A disclaimer for a fictional story: This is a work of fiction and cannot be presented as fact. Unless otherwise noted, all names, characters, companies, places, events, and incidents in this book are either products of the author’s imagination or used fictitiously. Any resemblance to actual persons, living or dead, or events is purely coincidental.
Sally was going to celebrate her sixth birthday by throwing a party for her friends and family. Her sister Ann begs her to accompany them. Sally said to Ann, “Oh, you’re too young to play our games.” Ann nodded in agreement.
On the other hand, we would love for you to join us for ice cream and cake. In response, Ann said, “I can play games too!” On the other hand, Sally was oblivious to the warnings I gave her.
After everyone finally arrived in the afternoon, they decided to play a game of musical chairs. When the music ended, Sally’s mother made the children dance around the long row of chairs while she played the piano, and when it happened they all climbed onto the chairs together laughing hysterically .
Every time there was one less chair than there were children, one of the children was left without a seat. This continued until there was only one chair left, and Ruth and Toby were the only ones to take care of it. Ms. Nolen’s piano tempo dropped, as did the children’s walking speed until it soon seemed like everyone was moving at an icy pace.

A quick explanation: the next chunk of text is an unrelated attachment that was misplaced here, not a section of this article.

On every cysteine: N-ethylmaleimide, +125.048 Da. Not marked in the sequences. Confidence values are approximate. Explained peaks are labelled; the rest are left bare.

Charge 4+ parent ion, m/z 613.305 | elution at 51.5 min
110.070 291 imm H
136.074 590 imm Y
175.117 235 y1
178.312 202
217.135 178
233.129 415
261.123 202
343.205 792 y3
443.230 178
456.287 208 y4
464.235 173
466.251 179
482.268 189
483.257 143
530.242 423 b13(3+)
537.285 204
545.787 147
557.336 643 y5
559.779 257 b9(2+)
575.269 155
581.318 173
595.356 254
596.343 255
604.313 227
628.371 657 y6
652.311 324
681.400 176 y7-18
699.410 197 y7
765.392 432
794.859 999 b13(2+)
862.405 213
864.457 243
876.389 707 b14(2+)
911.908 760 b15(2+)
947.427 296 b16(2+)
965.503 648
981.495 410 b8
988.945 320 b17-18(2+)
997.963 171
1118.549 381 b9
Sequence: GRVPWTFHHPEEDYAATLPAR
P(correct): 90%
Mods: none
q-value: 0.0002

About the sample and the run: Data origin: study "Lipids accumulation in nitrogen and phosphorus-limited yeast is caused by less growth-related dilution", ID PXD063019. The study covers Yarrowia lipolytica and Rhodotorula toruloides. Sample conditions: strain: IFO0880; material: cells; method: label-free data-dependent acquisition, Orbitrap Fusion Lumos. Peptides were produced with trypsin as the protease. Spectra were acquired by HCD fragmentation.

Young Ann was seen playing musical chairs alone in the far corner of the room, but no one paid her any attention. Her mother was playing the piano, and as she gravely walked around her little stool listening to the music, she finally sat down.
A scream was heard just as Mrs. Nolen could finally stop. Both Ruth and Toby had jumped at the chance to sit down in the last free chair and had done so simultaneously. Ruth and Toby were now sitting on the floor, mocking each other after banging their heads on a chair earlier.
Everyone’s question was, “Who came out on top?” “Me!” said Ann, the little one. She was the only youth who had managed to survive and still had a chair, and she sat in it with a sense of superiority.
What a wonderful time Sally and the kids had! So, “Congratulations, Ann!” You won ! A positive response from Sally After hearing that, they responded by saying, “And I believe you’re big enough to put your chair across from ours and play the next game with us!”